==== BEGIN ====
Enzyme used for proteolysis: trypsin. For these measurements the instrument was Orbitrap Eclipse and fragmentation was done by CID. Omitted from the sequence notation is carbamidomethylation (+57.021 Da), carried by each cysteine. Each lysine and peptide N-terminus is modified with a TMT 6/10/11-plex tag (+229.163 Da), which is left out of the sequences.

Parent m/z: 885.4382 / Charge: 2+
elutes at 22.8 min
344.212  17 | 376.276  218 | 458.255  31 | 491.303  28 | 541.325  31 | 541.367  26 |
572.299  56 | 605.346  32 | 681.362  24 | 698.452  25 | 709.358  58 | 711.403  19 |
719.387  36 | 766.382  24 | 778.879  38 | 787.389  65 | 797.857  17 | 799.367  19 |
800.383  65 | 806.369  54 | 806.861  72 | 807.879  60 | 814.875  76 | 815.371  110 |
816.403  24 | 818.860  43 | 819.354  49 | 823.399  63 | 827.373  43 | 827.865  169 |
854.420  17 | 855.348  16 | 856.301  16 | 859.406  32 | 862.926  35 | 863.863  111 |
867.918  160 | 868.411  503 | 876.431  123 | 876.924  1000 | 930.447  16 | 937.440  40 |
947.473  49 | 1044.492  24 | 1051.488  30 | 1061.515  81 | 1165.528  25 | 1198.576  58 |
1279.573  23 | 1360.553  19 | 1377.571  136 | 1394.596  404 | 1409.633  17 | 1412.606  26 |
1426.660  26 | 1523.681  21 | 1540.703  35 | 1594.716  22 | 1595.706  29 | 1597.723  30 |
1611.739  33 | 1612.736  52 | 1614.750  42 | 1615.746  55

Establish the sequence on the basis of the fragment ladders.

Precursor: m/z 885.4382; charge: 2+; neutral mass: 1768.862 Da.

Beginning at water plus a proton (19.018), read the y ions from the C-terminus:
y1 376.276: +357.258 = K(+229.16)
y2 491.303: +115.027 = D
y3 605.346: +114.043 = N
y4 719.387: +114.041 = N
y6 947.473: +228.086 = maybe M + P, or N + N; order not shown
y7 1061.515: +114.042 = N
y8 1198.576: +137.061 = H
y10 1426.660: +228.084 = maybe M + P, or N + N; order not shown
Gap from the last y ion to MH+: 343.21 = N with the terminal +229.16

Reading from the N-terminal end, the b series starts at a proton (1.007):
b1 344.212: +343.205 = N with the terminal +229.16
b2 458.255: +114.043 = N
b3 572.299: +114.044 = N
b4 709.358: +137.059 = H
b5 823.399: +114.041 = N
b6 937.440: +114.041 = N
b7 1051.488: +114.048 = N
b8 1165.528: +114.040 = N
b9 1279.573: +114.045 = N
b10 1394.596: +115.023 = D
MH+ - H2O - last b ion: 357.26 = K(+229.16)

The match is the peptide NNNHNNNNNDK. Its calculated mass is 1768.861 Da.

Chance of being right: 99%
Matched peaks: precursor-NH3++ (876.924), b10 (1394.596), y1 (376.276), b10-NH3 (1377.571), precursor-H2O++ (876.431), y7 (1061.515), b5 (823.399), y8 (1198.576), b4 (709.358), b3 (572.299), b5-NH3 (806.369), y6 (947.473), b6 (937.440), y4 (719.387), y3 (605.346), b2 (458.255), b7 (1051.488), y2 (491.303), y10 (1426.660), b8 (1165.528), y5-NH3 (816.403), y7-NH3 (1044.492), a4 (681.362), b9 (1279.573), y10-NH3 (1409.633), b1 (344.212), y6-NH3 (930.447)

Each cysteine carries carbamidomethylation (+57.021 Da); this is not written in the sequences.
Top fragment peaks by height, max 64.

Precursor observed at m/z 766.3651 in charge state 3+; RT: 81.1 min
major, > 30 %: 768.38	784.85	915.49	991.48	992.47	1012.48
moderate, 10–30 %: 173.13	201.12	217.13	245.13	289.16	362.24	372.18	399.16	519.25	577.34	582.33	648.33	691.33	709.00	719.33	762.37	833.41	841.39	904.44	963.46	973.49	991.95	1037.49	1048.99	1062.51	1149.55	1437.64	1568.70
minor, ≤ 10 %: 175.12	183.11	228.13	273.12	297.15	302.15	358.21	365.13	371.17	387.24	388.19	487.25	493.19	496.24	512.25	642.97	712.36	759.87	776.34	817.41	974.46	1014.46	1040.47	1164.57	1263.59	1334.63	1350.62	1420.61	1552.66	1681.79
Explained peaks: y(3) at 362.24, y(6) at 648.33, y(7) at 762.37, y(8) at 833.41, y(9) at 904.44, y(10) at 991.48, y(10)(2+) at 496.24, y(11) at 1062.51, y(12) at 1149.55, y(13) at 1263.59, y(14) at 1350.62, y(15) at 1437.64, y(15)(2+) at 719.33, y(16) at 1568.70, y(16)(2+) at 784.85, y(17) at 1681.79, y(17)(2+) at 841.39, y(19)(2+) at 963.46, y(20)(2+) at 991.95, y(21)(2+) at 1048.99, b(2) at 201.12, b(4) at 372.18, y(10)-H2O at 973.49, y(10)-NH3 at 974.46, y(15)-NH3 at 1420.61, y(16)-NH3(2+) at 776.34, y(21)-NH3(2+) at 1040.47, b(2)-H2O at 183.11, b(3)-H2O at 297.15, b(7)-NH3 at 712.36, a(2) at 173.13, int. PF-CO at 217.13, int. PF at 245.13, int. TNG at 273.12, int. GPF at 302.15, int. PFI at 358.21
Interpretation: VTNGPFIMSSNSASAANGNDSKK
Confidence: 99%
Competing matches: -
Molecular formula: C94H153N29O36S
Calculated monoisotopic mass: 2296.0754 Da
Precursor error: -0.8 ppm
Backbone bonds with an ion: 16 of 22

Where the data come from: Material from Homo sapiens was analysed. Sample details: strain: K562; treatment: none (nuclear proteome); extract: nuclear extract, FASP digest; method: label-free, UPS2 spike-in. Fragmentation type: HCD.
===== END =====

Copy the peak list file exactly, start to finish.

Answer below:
Enzyme used for proteolysis: trypsin. For these measurements the instrument was Orbitrap Eclipse and fragmentation was done by CID. Omitted from the sequence notation is carbamidomethylation (+57.021 Da), carried by each cysteine. Each lysine and peptide N-terminus is modified with a TMT 6/10/11-plex tag (+229.163 Da), which is left out of the sequences.

Parent m/z: 885.4382 / Charge: 2+
elutes at 22.8 min
344.212  17 | 376.276  218 | 458.255  31 | 491.303  28 | 541.325  31 | 541.367  26 |
572.299  56 | 605.346  32 | 681.362  24 | 698.452  25 | 709.358  58 | 711.403  19 |
719.387  36 | 766.382  24 | 778.879  38 | 787.389  65 | 797.857  17 | 799.367  19 |
800.383  65 | 806.369  54 | 806.861  72 | 807.879  60 | 814.875  76 | 815.371  110 |
816.403  24 | 818.860  43 | 819.354  49 | 823.399  63 | 827.373  43 | 827.865  169 |
854.420  17 | 855.348  16 | 856.301  16 | 859.406  32 | 862.926  35 | 863.863  111 |
867.918  160 | 868.411  503 | 876.431  123 | 876.924  1000 | 930.447  16 | 937.440  40 |
947.473  49 | 1044.492  24 | 1051.488  30 | 1061.515  81 | 1165.528  25 | 1198.576  58 |
1279.573  23 | 1360.553  19 | 1377.571  136 | 1394.596  404 | 1409.633  17 | 1412.606  26 |
1426.660  26 | 1523.681  21 | 1540.703  35 | 1594.716  22 | 1595.706  29 | 1597.723  30 |
1611.739  33 | 1612.736  52 | 1614.750  42 | 1615.746  55

Establish the sequence on the basis of the fragment ladders.

Precursor: m/z 885.4382; charge: 2+; neutral mass: 1768.862 Da.

Beginning at water plus a proton (19.018), read the y ions from the C-terminus:
y1 376.276: +357.258 = K(+229.16)
y2 491.303: +115.027 = D
y3 605.346: +114.043 = N
y4 719.387: +114.041 = N
y6 947.473: +228.086 = maybe M + P, or N + N; order not shown
y7 1061.515: +114.042 = N
y8 1198.576: +137.061 = H
y10 1426.660: +228.084 = maybe M + P, or N + N; order not shown
Gap from the last y ion to MH+: 343.21 = N with the terminal +229.16

Reading from the N-terminal end, the b series starts at a proton (1.007):
b1 344.212: +343.205 = N with the terminal +229.16
b2 458.255: +114.043 = N
b3 572.299: +114.044 = N
b4 709.358: +137.059 = H
b5 823.399: +114.041 = N
b6 937.440: +114.041 = N
b7 1051.488: +114.048 = N
b8 1165.528: +114.040 = N
b9 1279.573: +114.045 = N
b10 1394.596: +115.023 = D
MH+ - H2O - last b ion: 357.26 = K(+229.16)

The match is the peptide NNNHNNNNNDK. Its calculated mass is 1768.861 Da.

Chance of being right: 99%
Matched peaks: precursor-NH3++ (876.924), b10 (1394.596), y1 (376.276), b10-NH3 (1377.571), precursor-H2O++ (876.431), y7 (1061.515), b5 (823.399), y8 (1198.576), b4 (709.358), b3 (572.299), b5-NH3 (806.369), y6 (947.473), b6 (937.440), y4 (719.387), y3 (605.346), b2 (458.255), b7 (1051.488), y2 (491.303), y10 (1426.660), b8 (1165.528), y5-NH3 (816.403), y7-NH3 (1044.492), a4 (681.362), b9 (1279.573), y10-NH3 (1409.633), b1 (344.212), y6-NH3 (930.447)

Each cysteine carries carbamidomethylation (+57.021 Da); this is not written in the sequences.
Top fragment peaks by height, max 64.

Precursor observed at m/z 766.3651 in charge state 3+; RT: 81.1 min
major, > 30 %: 768.38	784.85	915.49	991.48	992.47	1012.48
moderate, 10–30 %: 173.13	201.12	217.13	245.13	289.16	362.24	372.18	399.16	519.25	577.34	582.33	648.33	691.33	709.00	719.33	762.37	833.41	841.39	904.44	963.46	973.49	991.95	1037.49	1048.99	1062.51	1149.55	1437.64	1568.70
minor, ≤ 10 %: 175.12	183.11	228.13	273.12	297.15	302.15	358.21	365.13	371.17	387.24	388.19	487.25	493.19	496.24	512.25	642.97	712.36	759.87	776.34	817.41	974.46	1014.46	1040.47	1164.57	1263.59	1334.63	1350.62	1420.61	1552.66	1681.79
Explained peaks: y(3) at 362.24, y(6) at 648.33, y(7) at 762.37, y(8) at 833.41, y(9) at 904.44, y(10) at 991.48, y(10)(2+) at 496.24, y(11) at 1062.51, y(12) at 1149.55, y(13) at 1263.59, y(14) at 1350.62, y(15) at 1437.64, y(15)(2+) at 719.33, y(16) at 1568.70, y(16)(2+) at 784.85, y(17) at 1681.79, y(17)(2+) at 841.39, y(19)(2+) at 963.46, y(20)(2+) at 991.95, y(21)(2+) at 1048.99, b(2) at 201.12, b(4) at 372.18, y(10)-H2O at 973.49, y(10)-NH3 at 974.46, y(15)-NH3 at 1420.61, y(16)-NH3(2+) at 776.34, y(21)-NH3(2+) at 1040.47, b(2)-H2O at 183.11, b(3)-H2O at 297.15, b(7)-NH3 at 712.36, a(2) at 173.13, int. PF-CO at 217.13, int. PF at 245.13, int. TNG at 273.12, int. GPF at 302.15, int. PFI at 358.21
Interpretation: VTNGPFIMSSNSASAANGNDSKK
Confidence: 99%
Competing matches: -
Molecular formula: C94H153N29O36S
Calculated monoisotopic mass: 2296.0754 Da
Precursor error: -0.8 ppm
Backbone bonds with an ion: 16 of 22

Where the data come from: Material from Homo sapiens was analysed. Sample details: strain: K562; treatment: none (nuclear proteome); extract: nuclear extract, FASP digest; method: label-free, UPS2 spike-in. Fragmentation type: HCD.